We will have a month to get the coop ready after the babies come home. For their first thirty days they will live in what is called a brooder. Or, more simply put, they will set up housekeeping inside a cardboard ring that is 18 inches high and has a feeder and waterer along with some towels or newspapers (I am not yet sure which I will choose as there are varying schools of thought on which is better for the bottom of the enclosure) and a heat lamp hanging overhead to keep them at varying degrees of warmth depending on their age. Now, to figure out where to put the little buggers before we put them in their permanent home.

Learning To Be More Self Sufficient

I’ve said, for twenty years, that I wanted to be a urban farmer. For many reasons, mostly due to a lack of land, my want has only been realized in small spaces, with room to grow only basic stuff.

This project of putting in a garden that is four to five times the size of the one I planted two years ago seems daunting, exciting, and a bit like a magical mystery tour..... This year, I have this space that seems large enough to accomplish most of what I want to do and I am thinking and planning before the last blasts of winter have passed and the spring awakening begins. I am ahead of Mother Nature and that feels fantastic!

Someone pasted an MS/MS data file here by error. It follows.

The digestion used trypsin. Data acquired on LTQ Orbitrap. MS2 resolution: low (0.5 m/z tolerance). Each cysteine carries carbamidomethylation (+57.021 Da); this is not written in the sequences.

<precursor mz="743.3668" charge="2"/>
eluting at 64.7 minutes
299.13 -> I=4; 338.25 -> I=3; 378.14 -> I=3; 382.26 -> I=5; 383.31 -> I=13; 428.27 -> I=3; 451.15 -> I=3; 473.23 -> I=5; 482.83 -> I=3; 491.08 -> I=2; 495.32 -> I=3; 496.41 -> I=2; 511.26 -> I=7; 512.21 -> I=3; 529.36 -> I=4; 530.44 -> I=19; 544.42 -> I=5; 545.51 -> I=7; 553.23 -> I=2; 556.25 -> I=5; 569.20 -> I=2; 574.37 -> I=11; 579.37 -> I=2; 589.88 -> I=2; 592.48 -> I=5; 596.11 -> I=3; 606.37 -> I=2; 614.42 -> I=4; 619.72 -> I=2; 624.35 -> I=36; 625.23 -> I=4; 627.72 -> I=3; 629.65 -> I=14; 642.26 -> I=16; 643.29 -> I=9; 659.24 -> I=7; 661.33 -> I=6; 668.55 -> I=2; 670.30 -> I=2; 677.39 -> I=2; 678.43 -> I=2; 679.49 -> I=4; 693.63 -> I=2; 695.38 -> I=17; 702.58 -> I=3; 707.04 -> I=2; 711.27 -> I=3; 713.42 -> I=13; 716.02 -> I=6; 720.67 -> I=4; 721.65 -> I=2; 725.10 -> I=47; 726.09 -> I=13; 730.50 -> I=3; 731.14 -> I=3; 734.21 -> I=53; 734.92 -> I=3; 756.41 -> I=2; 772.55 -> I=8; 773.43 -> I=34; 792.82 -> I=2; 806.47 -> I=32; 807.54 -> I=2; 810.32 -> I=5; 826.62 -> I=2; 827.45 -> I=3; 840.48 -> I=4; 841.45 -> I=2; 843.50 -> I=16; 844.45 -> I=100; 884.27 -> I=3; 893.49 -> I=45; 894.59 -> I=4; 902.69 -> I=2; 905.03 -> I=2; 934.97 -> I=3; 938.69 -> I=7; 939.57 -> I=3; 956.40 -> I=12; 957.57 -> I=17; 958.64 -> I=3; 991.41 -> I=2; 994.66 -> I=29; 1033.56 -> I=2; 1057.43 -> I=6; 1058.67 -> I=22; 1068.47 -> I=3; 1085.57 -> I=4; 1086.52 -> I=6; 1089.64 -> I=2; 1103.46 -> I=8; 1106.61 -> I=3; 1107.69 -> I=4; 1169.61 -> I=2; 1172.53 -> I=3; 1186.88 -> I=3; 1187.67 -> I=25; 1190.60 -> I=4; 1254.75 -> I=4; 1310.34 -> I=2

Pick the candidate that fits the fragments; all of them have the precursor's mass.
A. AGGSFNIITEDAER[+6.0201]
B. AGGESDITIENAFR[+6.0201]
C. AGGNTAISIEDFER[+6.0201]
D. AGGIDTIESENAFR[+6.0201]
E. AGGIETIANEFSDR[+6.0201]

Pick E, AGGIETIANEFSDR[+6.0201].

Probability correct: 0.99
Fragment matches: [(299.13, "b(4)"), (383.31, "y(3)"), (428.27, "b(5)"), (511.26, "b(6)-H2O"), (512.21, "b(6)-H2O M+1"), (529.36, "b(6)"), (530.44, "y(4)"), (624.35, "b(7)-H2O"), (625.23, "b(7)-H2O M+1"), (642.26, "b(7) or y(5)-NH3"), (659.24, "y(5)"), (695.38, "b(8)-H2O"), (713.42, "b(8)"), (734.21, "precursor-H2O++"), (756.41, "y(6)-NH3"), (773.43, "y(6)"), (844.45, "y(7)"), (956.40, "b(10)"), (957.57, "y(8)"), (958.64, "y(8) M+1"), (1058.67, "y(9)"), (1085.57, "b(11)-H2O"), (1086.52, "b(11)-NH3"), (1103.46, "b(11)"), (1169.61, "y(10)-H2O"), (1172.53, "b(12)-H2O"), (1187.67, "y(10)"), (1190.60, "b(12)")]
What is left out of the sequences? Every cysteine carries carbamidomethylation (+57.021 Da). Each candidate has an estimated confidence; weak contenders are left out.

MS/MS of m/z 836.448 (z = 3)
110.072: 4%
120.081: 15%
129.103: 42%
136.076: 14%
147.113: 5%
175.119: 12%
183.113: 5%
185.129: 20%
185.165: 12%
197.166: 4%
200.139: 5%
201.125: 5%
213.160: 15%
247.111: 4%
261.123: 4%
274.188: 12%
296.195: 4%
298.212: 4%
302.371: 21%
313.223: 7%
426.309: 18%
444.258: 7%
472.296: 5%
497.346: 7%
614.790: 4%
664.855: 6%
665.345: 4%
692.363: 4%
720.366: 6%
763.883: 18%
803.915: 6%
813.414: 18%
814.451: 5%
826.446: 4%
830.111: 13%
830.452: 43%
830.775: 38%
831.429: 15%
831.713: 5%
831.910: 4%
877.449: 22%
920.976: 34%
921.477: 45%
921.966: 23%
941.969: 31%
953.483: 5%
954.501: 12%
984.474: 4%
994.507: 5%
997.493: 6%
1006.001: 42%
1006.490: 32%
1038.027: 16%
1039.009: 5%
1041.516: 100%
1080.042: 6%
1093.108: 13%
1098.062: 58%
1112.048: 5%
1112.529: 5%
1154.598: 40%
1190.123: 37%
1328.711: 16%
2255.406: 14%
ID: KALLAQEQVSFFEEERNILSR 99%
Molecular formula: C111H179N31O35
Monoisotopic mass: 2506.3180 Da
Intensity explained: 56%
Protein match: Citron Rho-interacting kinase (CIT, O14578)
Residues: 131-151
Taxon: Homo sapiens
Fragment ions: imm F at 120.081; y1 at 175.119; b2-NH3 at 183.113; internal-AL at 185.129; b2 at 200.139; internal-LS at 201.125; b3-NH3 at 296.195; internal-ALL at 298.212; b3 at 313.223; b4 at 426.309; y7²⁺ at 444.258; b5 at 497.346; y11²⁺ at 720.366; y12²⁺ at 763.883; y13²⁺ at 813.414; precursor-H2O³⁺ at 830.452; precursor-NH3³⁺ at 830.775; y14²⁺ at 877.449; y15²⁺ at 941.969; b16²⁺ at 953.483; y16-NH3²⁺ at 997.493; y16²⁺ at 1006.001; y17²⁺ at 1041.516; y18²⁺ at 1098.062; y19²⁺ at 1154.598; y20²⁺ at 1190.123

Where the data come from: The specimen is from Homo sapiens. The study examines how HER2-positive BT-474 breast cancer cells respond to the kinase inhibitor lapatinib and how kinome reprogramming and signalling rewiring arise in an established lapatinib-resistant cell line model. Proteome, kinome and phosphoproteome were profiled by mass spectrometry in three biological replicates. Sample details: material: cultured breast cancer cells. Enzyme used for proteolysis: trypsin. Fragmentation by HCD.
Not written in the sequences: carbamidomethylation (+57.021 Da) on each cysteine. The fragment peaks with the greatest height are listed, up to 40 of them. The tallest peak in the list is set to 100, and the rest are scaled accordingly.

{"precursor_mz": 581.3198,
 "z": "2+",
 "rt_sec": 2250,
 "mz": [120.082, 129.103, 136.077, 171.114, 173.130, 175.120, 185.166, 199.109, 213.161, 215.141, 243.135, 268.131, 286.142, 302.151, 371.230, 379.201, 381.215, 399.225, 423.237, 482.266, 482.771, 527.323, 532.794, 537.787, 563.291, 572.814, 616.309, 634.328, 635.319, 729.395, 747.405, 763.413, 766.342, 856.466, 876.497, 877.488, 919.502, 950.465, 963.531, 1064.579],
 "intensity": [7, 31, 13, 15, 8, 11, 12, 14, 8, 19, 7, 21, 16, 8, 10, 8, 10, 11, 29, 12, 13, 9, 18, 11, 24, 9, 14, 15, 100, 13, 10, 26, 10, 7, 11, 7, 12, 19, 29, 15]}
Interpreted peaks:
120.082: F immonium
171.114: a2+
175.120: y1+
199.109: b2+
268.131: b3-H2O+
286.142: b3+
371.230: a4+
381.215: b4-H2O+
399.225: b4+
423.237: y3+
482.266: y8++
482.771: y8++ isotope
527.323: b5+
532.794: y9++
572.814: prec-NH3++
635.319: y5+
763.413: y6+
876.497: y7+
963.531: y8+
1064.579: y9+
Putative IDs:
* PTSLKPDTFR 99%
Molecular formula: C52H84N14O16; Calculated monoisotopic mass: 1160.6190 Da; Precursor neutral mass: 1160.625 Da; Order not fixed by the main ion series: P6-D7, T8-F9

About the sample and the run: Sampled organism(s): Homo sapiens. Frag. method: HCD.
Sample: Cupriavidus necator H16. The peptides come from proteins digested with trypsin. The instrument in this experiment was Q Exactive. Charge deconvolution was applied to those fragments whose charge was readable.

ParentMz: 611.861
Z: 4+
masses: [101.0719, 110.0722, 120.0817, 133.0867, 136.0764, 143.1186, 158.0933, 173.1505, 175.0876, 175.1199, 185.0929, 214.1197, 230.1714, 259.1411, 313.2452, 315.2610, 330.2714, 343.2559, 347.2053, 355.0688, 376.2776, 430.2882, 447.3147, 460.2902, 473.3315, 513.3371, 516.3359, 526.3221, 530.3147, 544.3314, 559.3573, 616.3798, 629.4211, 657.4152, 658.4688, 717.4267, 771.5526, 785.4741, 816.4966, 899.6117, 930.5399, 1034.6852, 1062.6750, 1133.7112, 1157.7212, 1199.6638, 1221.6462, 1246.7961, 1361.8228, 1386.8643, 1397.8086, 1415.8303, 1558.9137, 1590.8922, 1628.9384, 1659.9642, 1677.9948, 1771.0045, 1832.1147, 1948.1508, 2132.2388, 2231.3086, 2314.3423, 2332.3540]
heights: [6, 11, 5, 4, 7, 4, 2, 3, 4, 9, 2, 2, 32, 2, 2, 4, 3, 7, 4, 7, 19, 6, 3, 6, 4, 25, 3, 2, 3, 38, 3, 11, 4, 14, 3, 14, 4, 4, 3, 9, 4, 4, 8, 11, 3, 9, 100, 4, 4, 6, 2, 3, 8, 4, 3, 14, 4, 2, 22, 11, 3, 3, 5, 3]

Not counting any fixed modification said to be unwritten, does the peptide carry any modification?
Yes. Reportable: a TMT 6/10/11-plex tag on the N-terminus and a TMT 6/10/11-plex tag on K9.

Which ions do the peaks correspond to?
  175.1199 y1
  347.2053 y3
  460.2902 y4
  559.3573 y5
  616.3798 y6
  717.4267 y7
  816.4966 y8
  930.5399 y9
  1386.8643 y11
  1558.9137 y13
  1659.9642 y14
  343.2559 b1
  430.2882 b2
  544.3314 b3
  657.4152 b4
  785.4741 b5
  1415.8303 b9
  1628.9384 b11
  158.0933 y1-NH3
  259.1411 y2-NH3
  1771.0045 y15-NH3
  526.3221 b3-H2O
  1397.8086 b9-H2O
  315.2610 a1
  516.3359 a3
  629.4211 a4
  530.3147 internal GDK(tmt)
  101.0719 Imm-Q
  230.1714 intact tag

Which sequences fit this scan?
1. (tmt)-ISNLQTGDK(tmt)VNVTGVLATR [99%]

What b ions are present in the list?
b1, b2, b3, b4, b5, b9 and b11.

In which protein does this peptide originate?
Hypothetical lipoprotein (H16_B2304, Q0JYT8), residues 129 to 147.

The biggest questions.... What do I need to put where? What do I want to grow? Can I make room for enough of the anti oxidant bullets that fire on the stuff that might be building inside me; getting ready to send me to an early grave? At fifty-three, I need to plant, eat and grow as many of these bullets as I can.

Should I have the soil tested to insure that there is no residue of pesticides? Which chickens do we buy to get the most beautiful eggs? Should I get rabbits? What about a goat or two? Would they be good to have on my mini farm even if we don’t eat either of them? Goats give milk, what about making cheese? Can I grow enough to feed us for the season, give the animals enough room, and have food to put up for winter as well?
The largest space for my farm is 33 feet long and ten feet wide. There is another space behind the kitchen that is 25’ long and five feet wide. It is not a lot of room to work with.

I made a drawing this morning. I think I can have eight substantial beds, five large pots for flowers and herbs, and still keep the triple bin composting set up we have now. In that plan there is room for the chicken’s house and coop and a place for the rabbits. There is a small patio with trellises for wysteria and roses in my drawing. If I get goats, will they be able to live in that space behind the kitchen. If I get all these animals, will it bother my neighbors? I don’t know....

If I do everything I want, will I have enough energy to accomplish the myriad of tasks that come with the garden and the critters? All the animals have to be fed, everyday. The weeds must get pulled, the crops thinned, and there is the watering.